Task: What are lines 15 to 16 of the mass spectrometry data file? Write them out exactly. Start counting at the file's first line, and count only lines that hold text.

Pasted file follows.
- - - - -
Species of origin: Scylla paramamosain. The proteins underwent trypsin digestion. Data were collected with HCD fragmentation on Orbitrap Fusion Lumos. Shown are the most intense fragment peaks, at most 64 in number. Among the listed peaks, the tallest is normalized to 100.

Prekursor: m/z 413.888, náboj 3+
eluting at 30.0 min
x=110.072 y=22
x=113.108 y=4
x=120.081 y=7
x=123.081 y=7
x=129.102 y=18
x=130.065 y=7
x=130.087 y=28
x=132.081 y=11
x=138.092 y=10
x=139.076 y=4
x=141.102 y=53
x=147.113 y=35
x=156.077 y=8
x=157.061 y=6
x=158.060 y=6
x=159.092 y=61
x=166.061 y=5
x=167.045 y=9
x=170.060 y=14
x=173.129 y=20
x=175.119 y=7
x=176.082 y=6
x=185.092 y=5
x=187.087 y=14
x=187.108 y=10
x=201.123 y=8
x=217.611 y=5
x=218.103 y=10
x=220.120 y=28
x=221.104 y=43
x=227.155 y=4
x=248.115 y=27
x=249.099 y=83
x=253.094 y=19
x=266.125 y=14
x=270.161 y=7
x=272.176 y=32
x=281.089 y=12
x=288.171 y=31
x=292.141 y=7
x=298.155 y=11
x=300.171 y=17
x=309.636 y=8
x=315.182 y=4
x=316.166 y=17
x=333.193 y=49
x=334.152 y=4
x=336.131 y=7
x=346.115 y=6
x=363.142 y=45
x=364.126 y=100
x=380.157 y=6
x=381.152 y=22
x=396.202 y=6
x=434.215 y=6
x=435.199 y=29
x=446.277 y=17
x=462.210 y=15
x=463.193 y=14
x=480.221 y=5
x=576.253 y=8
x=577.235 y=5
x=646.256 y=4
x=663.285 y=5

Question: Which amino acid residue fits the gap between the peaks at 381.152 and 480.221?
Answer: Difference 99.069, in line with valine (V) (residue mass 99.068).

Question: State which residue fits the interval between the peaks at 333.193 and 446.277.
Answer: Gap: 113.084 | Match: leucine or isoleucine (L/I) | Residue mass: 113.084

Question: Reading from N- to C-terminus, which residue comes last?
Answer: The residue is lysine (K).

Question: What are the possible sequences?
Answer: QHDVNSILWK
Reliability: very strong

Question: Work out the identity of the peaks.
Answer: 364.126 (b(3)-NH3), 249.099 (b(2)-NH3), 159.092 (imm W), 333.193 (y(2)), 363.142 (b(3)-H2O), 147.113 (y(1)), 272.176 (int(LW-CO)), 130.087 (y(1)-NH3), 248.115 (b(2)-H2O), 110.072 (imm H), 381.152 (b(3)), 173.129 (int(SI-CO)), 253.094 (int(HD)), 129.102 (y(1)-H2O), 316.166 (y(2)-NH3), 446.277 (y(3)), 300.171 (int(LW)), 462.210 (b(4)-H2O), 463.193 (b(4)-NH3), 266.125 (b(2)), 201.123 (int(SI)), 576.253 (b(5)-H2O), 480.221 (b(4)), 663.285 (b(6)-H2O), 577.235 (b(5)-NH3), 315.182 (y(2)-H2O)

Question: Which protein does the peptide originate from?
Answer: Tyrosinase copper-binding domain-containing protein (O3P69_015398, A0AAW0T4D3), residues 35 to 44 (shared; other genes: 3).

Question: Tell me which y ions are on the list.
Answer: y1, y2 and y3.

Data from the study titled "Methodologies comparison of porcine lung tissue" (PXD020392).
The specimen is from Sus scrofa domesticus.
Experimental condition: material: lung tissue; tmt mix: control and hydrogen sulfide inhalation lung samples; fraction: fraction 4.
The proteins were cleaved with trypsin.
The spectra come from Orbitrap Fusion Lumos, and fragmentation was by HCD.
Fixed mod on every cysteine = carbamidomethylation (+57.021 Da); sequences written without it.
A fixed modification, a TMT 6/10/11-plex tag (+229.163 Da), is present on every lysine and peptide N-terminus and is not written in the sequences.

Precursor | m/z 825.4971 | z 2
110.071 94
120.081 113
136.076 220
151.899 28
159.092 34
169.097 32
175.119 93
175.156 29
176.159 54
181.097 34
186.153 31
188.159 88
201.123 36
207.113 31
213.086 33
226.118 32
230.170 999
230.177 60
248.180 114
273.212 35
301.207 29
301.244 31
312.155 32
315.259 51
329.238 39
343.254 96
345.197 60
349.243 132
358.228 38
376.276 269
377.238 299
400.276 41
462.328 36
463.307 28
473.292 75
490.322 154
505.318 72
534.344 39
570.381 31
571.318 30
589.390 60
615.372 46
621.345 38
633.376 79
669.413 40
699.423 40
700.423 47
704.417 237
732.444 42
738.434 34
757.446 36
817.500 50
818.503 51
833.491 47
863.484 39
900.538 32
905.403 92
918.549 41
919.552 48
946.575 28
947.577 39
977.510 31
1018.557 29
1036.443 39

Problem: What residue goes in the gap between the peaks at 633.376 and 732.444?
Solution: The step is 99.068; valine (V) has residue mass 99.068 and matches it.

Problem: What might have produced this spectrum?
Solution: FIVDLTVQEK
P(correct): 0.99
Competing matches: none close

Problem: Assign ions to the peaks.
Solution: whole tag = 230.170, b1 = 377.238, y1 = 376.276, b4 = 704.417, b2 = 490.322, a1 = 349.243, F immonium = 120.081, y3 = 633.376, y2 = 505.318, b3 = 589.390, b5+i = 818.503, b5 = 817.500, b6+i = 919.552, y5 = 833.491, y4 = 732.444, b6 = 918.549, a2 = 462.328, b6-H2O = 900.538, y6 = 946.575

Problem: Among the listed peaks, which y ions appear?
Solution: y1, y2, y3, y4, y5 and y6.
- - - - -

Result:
x=147.113 y=35
x=156.077 y=8